By Connie Bollinger
Contributing Writer
“The Book of Moron” is not to be confused with the Tony-winning Broadway musical “The Book of Mormon.” But both are laugh-out-loud funny.
This one-man show is the brain child of actor, writer and comedian Robert Dubac, a multi-talented humorist who creates innovative and completely unique theater.

Subtitled “If Thinking Were Easy, Everybody Would Do It,” the play takes on rampant stupidity, and Dubac has much to say.

“The Book of Moron” is a cerebral tour de force, a 90- minute walk through his world of skewered notions and questions that involve some of the larger problems humans face daily in a world of hype and spin.

Dubac engages the audience immediately and keeps us hanging on every word, even forcing us to think a bit, a feat of magic in itself these days.

The premise of his show is that he has been conked on the head and has lost his memory, or his inner self. He realizes he must find out who he is, what he believes, and what exactly happened to him.Dubac sets out on his journey to self-awareness with exuberance and takes us along. Our guides on this trek are his inner voices: his Common Sense, his Reason, his Inner Moron, his Inner Child, his Inner A***hole and we, the audience, act as his Scruples.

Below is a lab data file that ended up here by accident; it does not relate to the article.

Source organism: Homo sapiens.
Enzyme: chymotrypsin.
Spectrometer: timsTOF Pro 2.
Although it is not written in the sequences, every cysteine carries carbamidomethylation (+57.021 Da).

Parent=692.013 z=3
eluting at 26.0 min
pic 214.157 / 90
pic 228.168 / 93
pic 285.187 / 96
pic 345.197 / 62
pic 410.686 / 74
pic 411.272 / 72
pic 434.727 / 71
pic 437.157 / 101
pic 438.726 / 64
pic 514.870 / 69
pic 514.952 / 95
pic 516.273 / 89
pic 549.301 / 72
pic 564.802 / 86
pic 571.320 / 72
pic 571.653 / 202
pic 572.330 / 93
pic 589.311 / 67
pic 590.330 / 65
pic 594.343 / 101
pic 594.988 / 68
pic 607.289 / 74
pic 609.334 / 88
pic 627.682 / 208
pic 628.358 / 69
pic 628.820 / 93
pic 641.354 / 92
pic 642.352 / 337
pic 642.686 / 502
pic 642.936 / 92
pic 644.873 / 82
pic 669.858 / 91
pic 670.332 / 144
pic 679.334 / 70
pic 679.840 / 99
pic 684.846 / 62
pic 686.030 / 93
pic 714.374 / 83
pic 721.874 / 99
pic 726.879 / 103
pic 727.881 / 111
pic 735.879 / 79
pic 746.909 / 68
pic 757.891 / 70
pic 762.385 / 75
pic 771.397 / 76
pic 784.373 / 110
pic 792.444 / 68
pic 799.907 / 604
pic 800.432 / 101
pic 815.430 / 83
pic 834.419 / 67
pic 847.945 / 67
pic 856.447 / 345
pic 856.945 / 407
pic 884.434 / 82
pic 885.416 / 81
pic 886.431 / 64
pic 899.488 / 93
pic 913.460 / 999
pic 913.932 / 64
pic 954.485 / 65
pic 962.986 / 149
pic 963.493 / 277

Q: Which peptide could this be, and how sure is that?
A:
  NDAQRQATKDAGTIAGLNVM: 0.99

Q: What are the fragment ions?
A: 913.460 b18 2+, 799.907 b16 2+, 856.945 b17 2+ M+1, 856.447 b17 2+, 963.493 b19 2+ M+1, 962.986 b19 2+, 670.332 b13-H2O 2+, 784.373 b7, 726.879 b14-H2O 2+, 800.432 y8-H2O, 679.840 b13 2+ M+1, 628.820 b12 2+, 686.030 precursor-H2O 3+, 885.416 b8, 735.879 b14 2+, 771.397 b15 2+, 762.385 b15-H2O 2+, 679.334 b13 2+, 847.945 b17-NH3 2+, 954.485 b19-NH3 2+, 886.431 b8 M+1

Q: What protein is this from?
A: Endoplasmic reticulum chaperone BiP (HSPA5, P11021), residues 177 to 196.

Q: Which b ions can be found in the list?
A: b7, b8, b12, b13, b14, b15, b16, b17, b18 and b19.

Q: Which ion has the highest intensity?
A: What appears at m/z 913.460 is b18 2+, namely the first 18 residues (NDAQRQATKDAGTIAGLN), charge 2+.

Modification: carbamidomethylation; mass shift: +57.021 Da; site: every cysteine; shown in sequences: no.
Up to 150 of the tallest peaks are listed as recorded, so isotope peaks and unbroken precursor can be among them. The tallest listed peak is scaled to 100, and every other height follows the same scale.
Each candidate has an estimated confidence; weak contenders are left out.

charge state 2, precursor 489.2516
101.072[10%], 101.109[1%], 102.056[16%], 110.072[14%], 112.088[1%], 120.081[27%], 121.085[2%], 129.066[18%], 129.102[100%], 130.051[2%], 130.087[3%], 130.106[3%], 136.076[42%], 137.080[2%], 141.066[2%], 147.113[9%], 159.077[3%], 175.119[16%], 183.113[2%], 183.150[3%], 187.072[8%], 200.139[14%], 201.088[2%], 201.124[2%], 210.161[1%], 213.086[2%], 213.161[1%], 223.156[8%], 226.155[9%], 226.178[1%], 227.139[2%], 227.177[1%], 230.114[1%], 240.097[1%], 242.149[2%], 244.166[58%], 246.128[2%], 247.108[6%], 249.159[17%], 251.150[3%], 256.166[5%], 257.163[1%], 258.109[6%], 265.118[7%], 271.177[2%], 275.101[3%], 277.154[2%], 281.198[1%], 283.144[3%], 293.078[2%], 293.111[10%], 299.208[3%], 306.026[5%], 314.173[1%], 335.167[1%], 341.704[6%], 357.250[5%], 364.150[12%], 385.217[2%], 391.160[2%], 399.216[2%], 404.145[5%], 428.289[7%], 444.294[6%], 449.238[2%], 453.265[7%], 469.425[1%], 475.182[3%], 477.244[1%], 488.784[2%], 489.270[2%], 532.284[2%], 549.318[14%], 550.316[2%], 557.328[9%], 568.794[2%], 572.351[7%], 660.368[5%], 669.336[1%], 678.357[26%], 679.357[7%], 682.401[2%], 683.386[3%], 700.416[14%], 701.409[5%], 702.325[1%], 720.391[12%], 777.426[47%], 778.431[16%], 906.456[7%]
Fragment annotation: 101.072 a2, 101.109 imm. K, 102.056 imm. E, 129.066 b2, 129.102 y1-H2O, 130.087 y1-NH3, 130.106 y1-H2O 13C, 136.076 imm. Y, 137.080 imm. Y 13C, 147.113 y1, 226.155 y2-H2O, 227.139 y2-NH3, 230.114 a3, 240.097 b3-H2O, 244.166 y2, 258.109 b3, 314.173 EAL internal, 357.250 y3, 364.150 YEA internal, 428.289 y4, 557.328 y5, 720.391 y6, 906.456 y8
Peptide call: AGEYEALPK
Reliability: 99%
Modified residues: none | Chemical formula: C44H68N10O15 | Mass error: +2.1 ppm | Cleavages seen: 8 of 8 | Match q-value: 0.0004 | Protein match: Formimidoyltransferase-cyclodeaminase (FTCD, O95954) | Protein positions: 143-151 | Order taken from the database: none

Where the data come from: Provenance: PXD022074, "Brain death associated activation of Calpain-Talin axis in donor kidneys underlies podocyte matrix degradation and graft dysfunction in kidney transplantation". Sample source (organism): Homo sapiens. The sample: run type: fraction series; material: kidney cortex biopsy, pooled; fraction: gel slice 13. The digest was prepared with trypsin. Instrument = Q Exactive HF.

Dubac gives each character distinctive voices and mannerisms. He is flawless in his performance, the very definition of a professional. The wise use of props and even a bit of magic was refreshing. 
Along with his own incredible wit, Dubac combines several genres of comedy in his show, calling to mind George Carlin, Jerry Seinfeld and even a bit of Lewis Black thrown in for good measure. But the show is all his — noisy,sharp writing, paradoxes flowing freely and an “all hands on deck” approach.

He entreats us to keep up as his agile mind moves from one segment to another of his quest.

Describing a performer like Robert Dubac or a show like “The Book of Moron” is extremely challenging. Definition seems to limit the experience. The themes are fun but deep, the visuals are arresting. One could call it observational comedy but that’s cliched. 
First-hand observation is the only way I can think of to fully appreciate this show and this performer.
Robert Dubac’s “The Book of Moron” can be seen through Sept. 23 at the Playhouse at Westport Plaza. For more information, visit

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